Science

Putin sparks US nuke panic as 'military hardware' destine for Cuba: 'Drum of war sounding'


A senior diplomat in the Kremlin described two recent rounds of talks with the US and NATO as “unsuccessful.” Deputy Foreign Minister Sergey Ryabkov, who led negotiations with US Deputy Secretary of State Wendy Sherman, said he didn’t want “to confirm anything, [but] won’t exclude anything here either”. When asked whether Russia might consider establishing a military presence in Washington’s backyard, Mr Ryabkov said it depended “on the actions of American colleagues”.

This marks a significant increase in the tensions between the US and Russia.

The current stand-off between the pair over Ukraine has already been compared to the Cold War, but the reference to Cuba will strike fear in US military experts.

During the Sixties, the world came within touching distance to all-out nuclear war as the US and Soviet Union tussled over ultimate supremacy both on the ground and in space.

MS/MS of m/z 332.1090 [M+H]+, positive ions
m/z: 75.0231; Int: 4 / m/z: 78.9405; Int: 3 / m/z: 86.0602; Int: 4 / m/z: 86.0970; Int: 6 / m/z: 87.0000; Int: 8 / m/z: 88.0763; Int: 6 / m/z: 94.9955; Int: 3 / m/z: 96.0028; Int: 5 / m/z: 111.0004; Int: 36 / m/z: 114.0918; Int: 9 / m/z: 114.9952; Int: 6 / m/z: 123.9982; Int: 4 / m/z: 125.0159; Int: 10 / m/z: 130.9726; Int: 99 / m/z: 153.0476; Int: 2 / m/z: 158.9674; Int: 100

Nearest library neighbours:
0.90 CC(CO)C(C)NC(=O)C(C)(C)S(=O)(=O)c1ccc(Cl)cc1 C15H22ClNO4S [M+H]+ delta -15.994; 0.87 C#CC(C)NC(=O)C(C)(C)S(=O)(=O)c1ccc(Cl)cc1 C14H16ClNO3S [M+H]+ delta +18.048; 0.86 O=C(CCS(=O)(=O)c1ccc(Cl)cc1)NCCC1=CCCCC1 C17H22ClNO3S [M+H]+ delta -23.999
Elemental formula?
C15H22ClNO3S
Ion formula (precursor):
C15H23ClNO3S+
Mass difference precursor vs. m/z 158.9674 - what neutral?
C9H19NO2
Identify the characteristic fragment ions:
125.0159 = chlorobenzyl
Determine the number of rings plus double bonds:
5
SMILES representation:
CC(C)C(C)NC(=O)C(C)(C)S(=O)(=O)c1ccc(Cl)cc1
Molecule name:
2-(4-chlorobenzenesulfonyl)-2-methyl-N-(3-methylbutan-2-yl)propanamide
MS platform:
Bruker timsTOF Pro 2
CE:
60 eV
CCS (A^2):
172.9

These tensions reached their peak on October 16, 1962, when the Cuban Missile Crisis erupted.

It was sparked after Soviet Premier Nikita Khrushchev agreed to fulfil Fidel Castro’s request to place nuclear missiles in Cuba.

The tensions led to a month-long stand-off between the pair which saw both sides threaten to push the big red button.

Now, some in the US fear a similar rhetoric is unfolding.

Michael Carpenter, the US representative at the Organisation for Security and Co-operation in Europe last night noted: “The drumbeat of war is sounding loud, and the rhetoric has gotten rather shrill.

“At the present time, we’re facing a crisis in European security.”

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Putin has denied he is ready for an invasion and instead calling for the US to revisit his demands.

US Secretary of State Antony Blinken said yesterday: “The jury’s out on which path Vladimir Putin is going to choose.

“Is he going to choose the path of diplomacy and dialogue to resolve some of these problems or is he going to pursue confrontation and aggression?”

Moscow has seen Ukraine as a potential security threat since elections there ushered in new leadership that severed longtime close ties with Russia and instead shifted the country’s alliance to the West.

Kiev is actively seeking membership for NATO.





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